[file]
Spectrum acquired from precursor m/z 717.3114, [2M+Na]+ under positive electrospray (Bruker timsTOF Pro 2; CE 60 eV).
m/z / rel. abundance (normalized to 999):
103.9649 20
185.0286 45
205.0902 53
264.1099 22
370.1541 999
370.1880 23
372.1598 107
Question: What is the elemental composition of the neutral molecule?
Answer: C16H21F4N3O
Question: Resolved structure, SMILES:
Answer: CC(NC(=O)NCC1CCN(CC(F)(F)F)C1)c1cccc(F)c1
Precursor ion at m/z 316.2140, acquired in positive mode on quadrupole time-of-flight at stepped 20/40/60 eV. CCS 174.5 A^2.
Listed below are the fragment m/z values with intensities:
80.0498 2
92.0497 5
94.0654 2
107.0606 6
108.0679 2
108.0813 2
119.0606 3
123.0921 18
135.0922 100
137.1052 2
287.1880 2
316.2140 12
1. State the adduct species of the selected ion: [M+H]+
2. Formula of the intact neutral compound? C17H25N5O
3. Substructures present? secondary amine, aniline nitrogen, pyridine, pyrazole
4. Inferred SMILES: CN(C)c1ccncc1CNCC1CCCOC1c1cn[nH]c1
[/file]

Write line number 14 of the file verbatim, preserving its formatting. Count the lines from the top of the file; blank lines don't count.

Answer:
Precursor ion at m/z 316.2140, acquired in positive mode on quadrupole time-of-flight at stepped 20/40/60 eV. CCS 174.5 A^2.